[Updated: Part two of this post is now online: More Thoughts On The Akamai/Cotendo Deal and Its Impact On AT&T“]
As expected, this morning, Akamai announced that they have agreed to acquire privately held Cotendo for $268M, in a deal that is expected to close in the first half of 2012. While Akamai always portrayed to the market that Cotendo was never really any threat to their business, Cotendo was starting to put pressure on some of Akamai’s higher margin revenue and winning some big deals in the market. The fact Akamai paid about 6x revenue for Cotendo (updated: just to clarify, the deal is valued on expected 2012 revenue, not 2011 trailing revenue. Cotendo did about $30M in revenue this year) is a testament to the value of what Cotendo built and the impact they were starting to have on Akamai’s business. This is a good acquisition for Akamai and will help to shore-up their value add services and clearly the street likes it as Akamai is up over $4 a share as I write this post.
Cotendo launched on March 11th, 2009, and in less than three years, built out a very robust platform for application acceleration, dynamic site acceleration and mobile content acceleration with Facebook, HTC, Conde Nast, Answers.com, Vistaprint, Digg, Mashable and Bayer as customers. While I have seen others say that Cotendo’s core focus is mobile, most of their revenue is not from the mobile sector. Cotendo released their mobile acceleration product only six months ago, (here’s details on how it works), so most of their revenue it not from mobile delivery today. That said, Akamai knows where mobile is headed so Cotendo’s mobile product is a great fit into Akamai’s product portfolio not to mention, Cotendo’s DSA product was out-performing Akamai’s DSA product by up to 20% based on feedback from many of Cotendo’s customers.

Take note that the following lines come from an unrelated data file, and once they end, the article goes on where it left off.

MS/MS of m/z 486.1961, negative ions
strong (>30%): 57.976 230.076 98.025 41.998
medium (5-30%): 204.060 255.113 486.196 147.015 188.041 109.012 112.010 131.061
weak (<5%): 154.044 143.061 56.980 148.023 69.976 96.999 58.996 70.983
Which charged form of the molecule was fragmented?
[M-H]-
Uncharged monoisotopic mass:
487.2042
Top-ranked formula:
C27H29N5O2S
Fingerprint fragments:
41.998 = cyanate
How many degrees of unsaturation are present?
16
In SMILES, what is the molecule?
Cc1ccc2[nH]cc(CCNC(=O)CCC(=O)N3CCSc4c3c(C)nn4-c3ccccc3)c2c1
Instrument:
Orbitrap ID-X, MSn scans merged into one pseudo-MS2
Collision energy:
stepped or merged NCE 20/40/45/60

Because AT&T licensed re-sells Cotendo’s technology to run on the AT&T network, AT&T did have right of first refusal to purchase Cotendo. But from what I hear, AT&T never made a serious offer for the company and Akamai wasn’t bidding against anyone else. To me, it’s a bad sign for AT&T that they didn’t step in to acquire Cotendo as it would have shown they are serious about the overall CDN space. What happens to AT&T’s products and services that rely on Cotendo’s technology is not known, but clearly there won’t be any more software updates from Cotendo and AT&T will have to build out any additional functionality to the platform on their own. it is expected that AT&T will stop re-selling Cotendo once Akamai acquires them and that AT&T will now default to EdgeCast for some of these same services since EdgeCast’s software is running diectly on AT&T’s network.
While this acquisition is great for Akamai and their business, it’s bad for the industry and for customers as a whole. Competition is a good thing because it makes companies innovate faster, helps foster quicker adoption of technology, drives pricing down in the industry and with more companies selling the same service, it creates better awareness in the market. With Akamai taking out Cotendo, they have locked up the market for app acceleration and mobile acceleration and are the clear leader, in terms of revenue, for DSA offerings. That’s not to say that others won’t compete over time (Amazon will, EdgeCast also), but Cotendo was really the only company that was getting some good traction in the market for these services, had some real revenue and customers to show for it and was putting pressure on Akamai.